Many walks, particularly those on lower ground, require little or no specialist equipment or experience. However, for longer routes and more particularly for any routes on the hills and mountains, preparation is essential and adequate precautions should be taken whilst on your walk. Here are some simple guidelines for your enjoyment and safety. They are designed to help both inexperienced and regular summer hillwalkers to get the most out of a walk.
Before setting out on ANY trip, check a weather forecast. Changeable is the best way to describe the weather here - and it can change quickly! If the weather does change for the worse, consider revising your plans. 5-day and Mountain weather forecasts can be accessed from the weather links page of this site as well additional weather websites that may be out there.
Choose a walk which is appropriate to you or your group's abilities and the prevailing weather conditions. As a general rule, take children only on routes which allow for a safe and easy retreat and don't take them on long walks. Leave word of where you are going and remember to advise of your return. Consider turning back if someone in your group is tiring or getting cold.
What to Take
Clothing - warm, wind and waterproof clothing is essential for most parts of your body depending on the time of year. Remember, it will get colder and windier higher up.
Sun Care - in the summer months, protect your body from the effects of the sun, by wearing high factor sun-screen and a hat. Ensure you drink plenty of fluids to avoid dehydration.
Equipment - for hillwalking, always carry a map and compass and know how to use them (Ordnance Survey maps scale 1:50,000 or 1:25,000 are recommended). Carry equipment for use in an emergency such as a torch, whistle, First Aid Kit and emergency shelter. The emergency signal is six blasts on a whistle or six flashes with a torch.
Footwear - your footwear should provide good ankle support and have a firm sole with a secure grip. For rough terrain hillwalking boots are strongly recommended.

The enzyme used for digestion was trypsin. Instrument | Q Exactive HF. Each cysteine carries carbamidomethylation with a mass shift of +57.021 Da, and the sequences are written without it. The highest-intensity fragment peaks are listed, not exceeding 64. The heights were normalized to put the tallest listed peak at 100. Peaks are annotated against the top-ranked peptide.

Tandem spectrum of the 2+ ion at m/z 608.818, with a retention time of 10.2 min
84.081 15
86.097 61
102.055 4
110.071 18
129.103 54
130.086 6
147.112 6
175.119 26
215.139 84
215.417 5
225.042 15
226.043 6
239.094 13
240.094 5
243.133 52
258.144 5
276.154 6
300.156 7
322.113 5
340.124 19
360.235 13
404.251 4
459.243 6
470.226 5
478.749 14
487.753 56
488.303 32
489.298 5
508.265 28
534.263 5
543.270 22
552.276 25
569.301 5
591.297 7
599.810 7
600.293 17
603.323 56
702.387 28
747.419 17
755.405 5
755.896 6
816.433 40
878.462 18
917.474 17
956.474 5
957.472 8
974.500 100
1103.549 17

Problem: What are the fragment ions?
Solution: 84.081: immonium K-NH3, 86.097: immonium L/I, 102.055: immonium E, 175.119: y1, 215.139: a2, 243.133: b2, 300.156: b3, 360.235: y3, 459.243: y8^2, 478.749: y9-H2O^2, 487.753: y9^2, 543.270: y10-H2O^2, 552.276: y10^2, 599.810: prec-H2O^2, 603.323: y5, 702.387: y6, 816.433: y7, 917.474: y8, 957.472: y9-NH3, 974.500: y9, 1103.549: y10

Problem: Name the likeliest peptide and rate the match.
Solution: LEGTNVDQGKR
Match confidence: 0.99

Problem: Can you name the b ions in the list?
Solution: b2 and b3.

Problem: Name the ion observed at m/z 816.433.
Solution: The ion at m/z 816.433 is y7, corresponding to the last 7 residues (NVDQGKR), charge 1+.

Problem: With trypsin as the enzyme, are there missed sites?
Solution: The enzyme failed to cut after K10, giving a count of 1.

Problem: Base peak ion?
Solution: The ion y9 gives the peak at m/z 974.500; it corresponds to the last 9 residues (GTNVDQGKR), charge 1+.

Food and Drink - take ample food and drink for your group. Always take reserve supplies. Simple high energy foods are best as are hot drinks in cold wet weather.
On the Walk
This part of Wales can be rather remote, especially when you’re up in the hills. This can be a great experience and provides fantastic views of spectacular landscape. Many pathways however are not signposted and tracks become your main reference. Remember to use your map and check you location frequently to help keep track of where you are.
The terrain can be rather interesting, especially over moorland, which can make walking slow and exhausting. Consider this before setting out Hillwalking in winter is a very different experience to summer walking. Make sure you’re prepared, have experience and remember the daylight hours are much shorter and weather conditions can be more varied.
Visitors are reminded that because of mountainous terrain and patchy network coverage, mobile phones do not operate in some areas of Mid Wales.
In an Emergency
If one of your party has an accident and cannot be moved:
1. treat any injuries as best you can.
2. calculate your exact position on the map.
3. if possible, leave somebody to care for the casualty whilst others safely get help.
4. on reaching a telephone, dial 999 or 112 and ask for the police.
5. report the map grid reference where you left the casualty and details of their condition.